Side note on the use of var in this code. How many of you looked at it and cared that Where( ) returns an IEnumerable of Type as opposed to an array of Type?

I do have classes in this assembly that are concrete but it appears the FirstInterface call will ignore them. Not so much when I do it more manually.

The last example is more interesting. In this case, I have a bunch of repositories, each of which derive from a RepositoryBase class, which implements IRepository. But the classes also implement their own interfaces.

For example, JobRepository would derive from RepositoryBase<Job> as well as implement IJobRepository. RepositoryBase<T> implements IRepository<T> while IJobRepository implements IRepository<Job>. A lot of the time, the specific interfaces (like IJobRepository, IOfficeRepository, etc.) will be empty but I’ve been burned before so I usually create them so I can add functionality later if I need it. Plus it makes things clearer when I’m passing them around.

For the purpose of container registration, this presents a slight problem because the repositories now implement two interfaces. For example, IJobRepository implements both IJobRepository and IRepository<Job>. But I want it registered against IJobRepository in the container.

Here’s the previous code I had to do this, which I will admit could use some tuning:

var repositoryTypes = Assembly.Load( "Trilogy.Gunton.DataAccess" )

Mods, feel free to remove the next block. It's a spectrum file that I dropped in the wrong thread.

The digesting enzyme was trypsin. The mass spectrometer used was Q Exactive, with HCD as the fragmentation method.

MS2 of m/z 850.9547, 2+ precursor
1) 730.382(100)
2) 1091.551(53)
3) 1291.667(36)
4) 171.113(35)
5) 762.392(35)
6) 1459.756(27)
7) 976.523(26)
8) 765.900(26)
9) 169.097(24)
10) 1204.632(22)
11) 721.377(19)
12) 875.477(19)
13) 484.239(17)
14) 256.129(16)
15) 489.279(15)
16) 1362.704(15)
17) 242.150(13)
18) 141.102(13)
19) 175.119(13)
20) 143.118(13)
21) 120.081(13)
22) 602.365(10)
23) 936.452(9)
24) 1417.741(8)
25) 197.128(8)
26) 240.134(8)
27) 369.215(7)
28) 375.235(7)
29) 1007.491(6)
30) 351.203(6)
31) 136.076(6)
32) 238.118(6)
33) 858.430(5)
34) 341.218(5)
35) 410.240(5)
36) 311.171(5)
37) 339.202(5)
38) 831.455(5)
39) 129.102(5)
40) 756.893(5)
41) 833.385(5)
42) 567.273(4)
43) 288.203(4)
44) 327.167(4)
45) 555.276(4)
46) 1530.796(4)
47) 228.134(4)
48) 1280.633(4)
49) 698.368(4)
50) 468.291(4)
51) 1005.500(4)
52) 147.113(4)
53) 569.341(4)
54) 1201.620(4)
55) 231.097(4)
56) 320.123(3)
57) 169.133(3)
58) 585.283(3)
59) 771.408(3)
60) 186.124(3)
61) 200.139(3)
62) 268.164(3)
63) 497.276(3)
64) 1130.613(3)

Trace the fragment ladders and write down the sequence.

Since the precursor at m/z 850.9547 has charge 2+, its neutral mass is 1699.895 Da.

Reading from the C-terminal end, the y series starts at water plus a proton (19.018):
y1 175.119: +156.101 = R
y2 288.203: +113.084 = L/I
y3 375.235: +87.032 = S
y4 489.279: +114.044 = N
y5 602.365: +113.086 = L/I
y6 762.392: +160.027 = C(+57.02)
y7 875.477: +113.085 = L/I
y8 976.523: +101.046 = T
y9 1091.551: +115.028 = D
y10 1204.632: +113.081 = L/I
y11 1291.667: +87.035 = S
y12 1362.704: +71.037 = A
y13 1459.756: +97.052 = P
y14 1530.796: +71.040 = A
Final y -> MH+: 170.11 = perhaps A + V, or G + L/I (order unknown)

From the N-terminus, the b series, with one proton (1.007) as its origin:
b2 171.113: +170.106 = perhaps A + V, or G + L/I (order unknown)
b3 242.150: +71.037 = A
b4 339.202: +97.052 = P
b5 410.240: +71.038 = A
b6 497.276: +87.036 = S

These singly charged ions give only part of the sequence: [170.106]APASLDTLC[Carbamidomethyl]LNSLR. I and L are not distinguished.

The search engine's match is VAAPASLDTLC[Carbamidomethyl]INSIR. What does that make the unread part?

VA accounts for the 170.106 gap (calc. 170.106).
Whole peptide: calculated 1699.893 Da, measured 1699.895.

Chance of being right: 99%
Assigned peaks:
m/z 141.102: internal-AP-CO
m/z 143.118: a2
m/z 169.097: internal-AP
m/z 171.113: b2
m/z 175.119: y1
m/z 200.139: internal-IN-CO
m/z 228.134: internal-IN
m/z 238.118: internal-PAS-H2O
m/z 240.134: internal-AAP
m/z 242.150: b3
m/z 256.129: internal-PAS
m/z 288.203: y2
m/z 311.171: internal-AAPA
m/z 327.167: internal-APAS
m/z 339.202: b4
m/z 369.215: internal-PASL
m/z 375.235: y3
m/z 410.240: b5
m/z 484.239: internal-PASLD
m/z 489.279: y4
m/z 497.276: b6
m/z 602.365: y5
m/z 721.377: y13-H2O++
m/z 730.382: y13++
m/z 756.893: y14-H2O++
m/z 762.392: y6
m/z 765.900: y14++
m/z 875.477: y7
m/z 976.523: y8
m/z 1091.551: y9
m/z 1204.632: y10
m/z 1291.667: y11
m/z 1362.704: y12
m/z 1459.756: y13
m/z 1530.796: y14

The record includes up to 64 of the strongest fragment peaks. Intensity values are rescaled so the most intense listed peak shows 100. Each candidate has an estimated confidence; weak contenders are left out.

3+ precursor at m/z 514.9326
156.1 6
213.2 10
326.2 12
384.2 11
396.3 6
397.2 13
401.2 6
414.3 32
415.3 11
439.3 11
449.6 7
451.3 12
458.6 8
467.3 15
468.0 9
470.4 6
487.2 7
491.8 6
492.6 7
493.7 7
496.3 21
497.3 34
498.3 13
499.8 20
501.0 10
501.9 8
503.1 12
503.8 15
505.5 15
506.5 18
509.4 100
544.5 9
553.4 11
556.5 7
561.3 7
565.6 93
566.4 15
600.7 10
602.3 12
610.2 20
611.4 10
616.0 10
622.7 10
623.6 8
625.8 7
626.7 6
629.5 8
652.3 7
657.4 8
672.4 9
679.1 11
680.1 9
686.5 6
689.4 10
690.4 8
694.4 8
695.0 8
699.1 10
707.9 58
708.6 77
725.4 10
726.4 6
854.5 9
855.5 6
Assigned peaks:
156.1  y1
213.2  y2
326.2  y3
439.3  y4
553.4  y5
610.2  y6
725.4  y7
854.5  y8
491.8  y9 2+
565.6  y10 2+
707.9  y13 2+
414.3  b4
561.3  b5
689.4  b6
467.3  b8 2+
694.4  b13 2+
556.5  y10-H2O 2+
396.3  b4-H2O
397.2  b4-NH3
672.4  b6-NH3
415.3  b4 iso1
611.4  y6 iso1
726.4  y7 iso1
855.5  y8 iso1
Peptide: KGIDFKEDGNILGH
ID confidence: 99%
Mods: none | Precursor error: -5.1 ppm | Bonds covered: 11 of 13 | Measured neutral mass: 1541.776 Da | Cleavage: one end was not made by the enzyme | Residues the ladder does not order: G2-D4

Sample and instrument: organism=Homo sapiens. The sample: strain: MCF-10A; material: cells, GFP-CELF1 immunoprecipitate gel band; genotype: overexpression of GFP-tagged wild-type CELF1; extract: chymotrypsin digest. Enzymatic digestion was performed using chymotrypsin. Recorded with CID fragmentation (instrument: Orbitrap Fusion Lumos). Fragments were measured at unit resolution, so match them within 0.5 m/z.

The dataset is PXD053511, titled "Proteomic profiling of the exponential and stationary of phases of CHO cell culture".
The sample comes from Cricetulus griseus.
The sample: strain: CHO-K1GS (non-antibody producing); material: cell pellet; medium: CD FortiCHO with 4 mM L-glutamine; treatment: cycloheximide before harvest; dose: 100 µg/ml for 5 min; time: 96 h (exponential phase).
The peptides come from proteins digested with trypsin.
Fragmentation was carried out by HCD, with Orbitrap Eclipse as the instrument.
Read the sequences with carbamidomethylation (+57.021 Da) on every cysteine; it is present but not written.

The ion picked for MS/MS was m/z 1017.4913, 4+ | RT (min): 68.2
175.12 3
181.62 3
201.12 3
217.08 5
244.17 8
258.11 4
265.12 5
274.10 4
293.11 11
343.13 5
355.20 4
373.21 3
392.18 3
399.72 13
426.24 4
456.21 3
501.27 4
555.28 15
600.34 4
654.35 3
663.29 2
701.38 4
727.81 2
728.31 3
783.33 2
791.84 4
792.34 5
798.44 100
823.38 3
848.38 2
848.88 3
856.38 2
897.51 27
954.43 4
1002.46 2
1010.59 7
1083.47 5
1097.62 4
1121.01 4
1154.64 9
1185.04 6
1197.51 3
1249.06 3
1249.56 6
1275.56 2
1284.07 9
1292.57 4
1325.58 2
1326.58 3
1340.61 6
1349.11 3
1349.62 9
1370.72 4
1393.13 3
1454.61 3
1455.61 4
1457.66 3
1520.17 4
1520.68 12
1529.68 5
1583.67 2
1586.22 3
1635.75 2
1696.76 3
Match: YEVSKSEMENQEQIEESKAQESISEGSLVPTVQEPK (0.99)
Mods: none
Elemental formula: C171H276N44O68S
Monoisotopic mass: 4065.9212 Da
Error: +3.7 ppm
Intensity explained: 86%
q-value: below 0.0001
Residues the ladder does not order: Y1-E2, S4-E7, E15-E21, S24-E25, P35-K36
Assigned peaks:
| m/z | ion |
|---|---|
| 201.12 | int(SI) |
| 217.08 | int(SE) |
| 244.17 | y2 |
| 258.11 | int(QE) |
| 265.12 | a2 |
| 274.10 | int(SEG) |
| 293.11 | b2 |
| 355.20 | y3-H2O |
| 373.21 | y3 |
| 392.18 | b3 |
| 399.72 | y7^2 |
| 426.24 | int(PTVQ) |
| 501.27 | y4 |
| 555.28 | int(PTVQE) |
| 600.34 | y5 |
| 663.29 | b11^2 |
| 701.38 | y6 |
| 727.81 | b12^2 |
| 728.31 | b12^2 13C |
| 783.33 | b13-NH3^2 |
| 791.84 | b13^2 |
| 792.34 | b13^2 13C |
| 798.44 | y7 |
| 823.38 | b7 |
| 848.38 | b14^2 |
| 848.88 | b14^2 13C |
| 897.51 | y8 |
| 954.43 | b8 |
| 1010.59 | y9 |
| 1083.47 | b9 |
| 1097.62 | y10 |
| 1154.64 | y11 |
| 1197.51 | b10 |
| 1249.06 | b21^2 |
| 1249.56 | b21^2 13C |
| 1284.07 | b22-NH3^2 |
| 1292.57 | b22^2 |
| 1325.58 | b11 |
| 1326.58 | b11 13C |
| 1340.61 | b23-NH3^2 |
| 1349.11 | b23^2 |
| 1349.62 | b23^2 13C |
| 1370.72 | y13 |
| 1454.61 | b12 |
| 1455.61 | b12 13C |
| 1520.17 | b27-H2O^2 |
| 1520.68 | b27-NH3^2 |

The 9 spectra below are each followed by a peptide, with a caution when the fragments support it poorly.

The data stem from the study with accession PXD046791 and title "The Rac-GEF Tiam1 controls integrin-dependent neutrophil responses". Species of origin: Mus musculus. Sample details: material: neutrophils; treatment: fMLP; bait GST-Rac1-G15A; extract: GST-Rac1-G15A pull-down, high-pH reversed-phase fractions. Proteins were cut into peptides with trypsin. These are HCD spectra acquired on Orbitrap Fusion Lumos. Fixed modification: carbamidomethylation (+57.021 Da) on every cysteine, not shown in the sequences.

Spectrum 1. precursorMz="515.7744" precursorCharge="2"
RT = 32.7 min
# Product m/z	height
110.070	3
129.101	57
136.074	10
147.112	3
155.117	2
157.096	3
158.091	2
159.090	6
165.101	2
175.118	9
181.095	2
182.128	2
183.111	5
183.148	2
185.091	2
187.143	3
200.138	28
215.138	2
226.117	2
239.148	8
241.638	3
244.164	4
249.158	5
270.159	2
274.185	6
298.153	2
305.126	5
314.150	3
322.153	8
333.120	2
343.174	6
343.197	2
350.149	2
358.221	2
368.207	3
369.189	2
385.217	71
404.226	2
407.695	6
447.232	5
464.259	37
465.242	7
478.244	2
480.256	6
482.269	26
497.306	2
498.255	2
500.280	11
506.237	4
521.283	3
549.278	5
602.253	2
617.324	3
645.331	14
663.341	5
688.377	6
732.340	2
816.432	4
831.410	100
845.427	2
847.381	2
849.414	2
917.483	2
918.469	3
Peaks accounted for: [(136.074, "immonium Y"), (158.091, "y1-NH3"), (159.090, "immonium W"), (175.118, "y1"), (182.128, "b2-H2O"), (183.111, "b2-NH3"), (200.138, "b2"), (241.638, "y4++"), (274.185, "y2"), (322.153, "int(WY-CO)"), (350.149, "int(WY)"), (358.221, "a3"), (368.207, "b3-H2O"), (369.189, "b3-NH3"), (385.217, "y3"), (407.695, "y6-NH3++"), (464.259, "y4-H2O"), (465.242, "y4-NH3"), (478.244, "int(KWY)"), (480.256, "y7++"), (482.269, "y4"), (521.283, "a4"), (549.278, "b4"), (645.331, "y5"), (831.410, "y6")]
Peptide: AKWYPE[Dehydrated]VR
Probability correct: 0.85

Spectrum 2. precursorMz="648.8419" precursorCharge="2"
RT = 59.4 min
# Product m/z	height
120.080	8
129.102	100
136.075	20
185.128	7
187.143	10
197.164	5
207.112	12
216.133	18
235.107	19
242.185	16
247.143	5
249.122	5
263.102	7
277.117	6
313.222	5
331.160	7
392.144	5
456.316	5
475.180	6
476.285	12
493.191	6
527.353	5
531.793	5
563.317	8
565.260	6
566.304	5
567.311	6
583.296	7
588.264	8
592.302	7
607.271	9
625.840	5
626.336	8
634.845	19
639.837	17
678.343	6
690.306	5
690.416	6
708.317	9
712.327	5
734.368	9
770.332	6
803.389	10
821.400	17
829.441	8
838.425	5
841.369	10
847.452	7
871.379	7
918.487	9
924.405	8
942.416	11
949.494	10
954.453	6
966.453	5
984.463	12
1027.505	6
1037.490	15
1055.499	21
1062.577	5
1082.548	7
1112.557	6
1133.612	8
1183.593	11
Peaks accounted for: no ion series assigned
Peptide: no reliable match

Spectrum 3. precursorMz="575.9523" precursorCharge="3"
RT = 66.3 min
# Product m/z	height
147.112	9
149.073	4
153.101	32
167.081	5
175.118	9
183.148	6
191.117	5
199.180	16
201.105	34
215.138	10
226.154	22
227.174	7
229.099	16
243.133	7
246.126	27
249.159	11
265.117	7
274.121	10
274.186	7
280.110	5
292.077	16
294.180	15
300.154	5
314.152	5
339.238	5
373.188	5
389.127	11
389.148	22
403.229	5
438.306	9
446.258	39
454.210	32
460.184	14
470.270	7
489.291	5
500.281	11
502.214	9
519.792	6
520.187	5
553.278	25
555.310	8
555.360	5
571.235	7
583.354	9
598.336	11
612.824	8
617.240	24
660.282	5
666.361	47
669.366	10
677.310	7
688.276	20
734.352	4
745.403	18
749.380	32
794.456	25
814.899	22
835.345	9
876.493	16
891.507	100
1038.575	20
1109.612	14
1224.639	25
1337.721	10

.GetTypes( )
    .Where( t => t.IsClass && t.GetInterfaces( ).Length > 0 );
foreach ( var type in repositoryTypes )
{
    var types = type.GetInterfaces( ).Where(
            t => t.IsGenericType == false 
            && t.Namespace.StartsWith( "Trilogy.Gunton" ) );
    if ( types.Count( ) > 0 )
    {
        _container.AddComponentLifeStyle( type.Name.ToLower( ), types.ElementAt( 0 ), type, LifestyleType.Transient );
    }
}

The corresponding code isn’t quite as terse:

_container.Register(
    AllTypes.Pick( )
        .FromAssemblyNamed( "Trilogy.Gunton.DataAccess" )
        .WithService.Select(
        delegate( Type type )
            {
                var interfaces = type.GetInterfaces( )
                    .Where(
                    t => t.IsGenericType == false && t.Namespace.StartsWith( "Trilogy.Gunton" )
                    );
                if ( interfaces.Count( ) > 0 )
                {
                    return interfaces.ElementAt( 0 );
                }
                return null;
            }
        )
    );

But we can extract the delegate into an extension method that we can use similar to the FirstInterface method:

public static class CastleExtensions
{
    public static TypesDescriptor FirstNonGenericTrilogyInterface( this ServiceDescriptor descriptor )
    {
        return descriptor.Select(
                delegate( Type type )
                {